The time of the Nazi regime (until 1945)
Constructed between 1935 and 1936 according to plans designed by the architec Ernst Sagebiel, the building in the Wilhelmstraße was one of the Nazi regime’s prestige projects in Berlin. It served as the headquarters of the Reich Aviation Ministry until the end of the war and was Herman Göring’s centre of power.
However, there was also resistance: It was in this building that the members of the resistance group “Rote Kapelle” planned their activities until they were caught. A memorial site for those resistance fighters is today part of the entrance hall of the Ministry. They were executed in 1942.
Sagebiel designed a steel-framed construction consisting of five to seven storeys. The complex is symmetrically designed and has two wings, a court of honour facing Wilhelmstraße, two large inner courtyards and a facility management yard. With a gross floor area of 112,000 square metres and 56,000 square metres of useable space, the building was and remains one of the largest office complexes in Berlin. There are more than 2,100 offices, which can be reached via 6.8km of corridors, 17 staircases, four elevators and three paternoster lifts.
Although it played a central role in the war effort, the Reich Aviation Ministry came through the conflict virtually undamaged.
Post-war period and GDR (1945–1989)
Right after the end of the war, the building was again assigned a key function. Until 1948 it served as the headquarters for the Soviet military administration. In 1947 the German Economic Commission was founded here as the central administrative organisation for the Soviet occupation zone.
The building took on a significant role in the history of the German Democratic Republic (GDR) on 7 October 1949. It was here, on that date, that the German People’s Council, a type of surrogate parliament for the Soviet occupation zone, declared itself the provisional People’s Chamber with the enactment of the GDR constitution, thus executing the division of Germany in law.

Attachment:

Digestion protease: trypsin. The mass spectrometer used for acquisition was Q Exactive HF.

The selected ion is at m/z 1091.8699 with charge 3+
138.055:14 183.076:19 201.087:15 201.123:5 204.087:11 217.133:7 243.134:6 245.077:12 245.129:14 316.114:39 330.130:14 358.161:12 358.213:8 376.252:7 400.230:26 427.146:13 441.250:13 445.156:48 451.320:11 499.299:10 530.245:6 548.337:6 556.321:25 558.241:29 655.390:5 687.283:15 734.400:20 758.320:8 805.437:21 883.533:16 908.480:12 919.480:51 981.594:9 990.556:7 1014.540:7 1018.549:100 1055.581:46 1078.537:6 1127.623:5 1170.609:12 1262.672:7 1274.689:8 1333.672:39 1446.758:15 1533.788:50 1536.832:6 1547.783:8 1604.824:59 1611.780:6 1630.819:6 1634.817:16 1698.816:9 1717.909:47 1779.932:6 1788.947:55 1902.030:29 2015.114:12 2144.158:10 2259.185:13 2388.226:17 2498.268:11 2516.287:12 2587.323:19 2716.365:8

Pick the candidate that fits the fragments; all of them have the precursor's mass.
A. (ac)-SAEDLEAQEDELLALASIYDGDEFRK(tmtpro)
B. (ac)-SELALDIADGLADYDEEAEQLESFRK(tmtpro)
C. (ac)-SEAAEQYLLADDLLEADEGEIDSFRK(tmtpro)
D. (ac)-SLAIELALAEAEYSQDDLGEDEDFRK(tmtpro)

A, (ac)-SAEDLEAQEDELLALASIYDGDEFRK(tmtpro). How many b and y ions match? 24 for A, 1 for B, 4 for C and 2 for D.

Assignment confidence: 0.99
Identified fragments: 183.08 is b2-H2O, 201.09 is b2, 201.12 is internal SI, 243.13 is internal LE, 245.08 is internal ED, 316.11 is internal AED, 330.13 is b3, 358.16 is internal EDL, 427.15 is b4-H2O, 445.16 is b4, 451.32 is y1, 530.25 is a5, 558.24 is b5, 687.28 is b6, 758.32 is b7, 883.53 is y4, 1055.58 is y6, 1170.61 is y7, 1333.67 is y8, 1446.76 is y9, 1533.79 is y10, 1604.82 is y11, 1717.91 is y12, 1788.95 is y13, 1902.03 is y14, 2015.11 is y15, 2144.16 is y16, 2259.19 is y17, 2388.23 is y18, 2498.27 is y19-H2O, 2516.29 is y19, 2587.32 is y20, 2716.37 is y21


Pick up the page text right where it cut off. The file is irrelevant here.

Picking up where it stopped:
After the People’s Chamber moved out, the building served as the “House of Ministries” of the GDR. As one of the seats of governmental power it was the destination of protesting builders on 16 June 1953 and the centre of the people’s uprising of 17 June 1953.
The advent of democracy (after 1989)
Following German reunification on 3 October 1990, the building was used by the Berlin branches of the German Finance Ministry and the Federal Court of Auditors. Other parts of the building were occupied by the Treuhandanstalt, the agency charged with privatising the East German economy. The agency was based here from 1991 to 1995.
The building was given its present name, Detlev Rohwedder Building, on 1 April 1992 in memory of the first president of the Treuhandanstalt, who had been assassinated a year earlier. In the course of the general relocation of the German government, the German Finance Ministry transferred its head office from Bonn to Berlin in 1999.
The German Finance Ministry has accepted the historical challenge attached with this building. A deliberate decision was taken not to demolish the building as some reports recommended, but to renovate the whole complex and maintain it for the public. It is only by continuing to use this building that its history can be kept alive and function as a warning for future generations never to forget this chapter in Germany’s past.
Reconstruction of the building
Substantial reconstruction and renovation works were carried out when the Detlev Rohwedder Building became the head office of the Germany Finance Ministry. The original state of the building was mostly preserved. The old structure of the office rooms, the natural stone facade, the outside areas and the mural by artist Max Lingner were preserved. Conference, press and visitor centres were newly designed and equipped with state of the art conference technology and air-conditioning.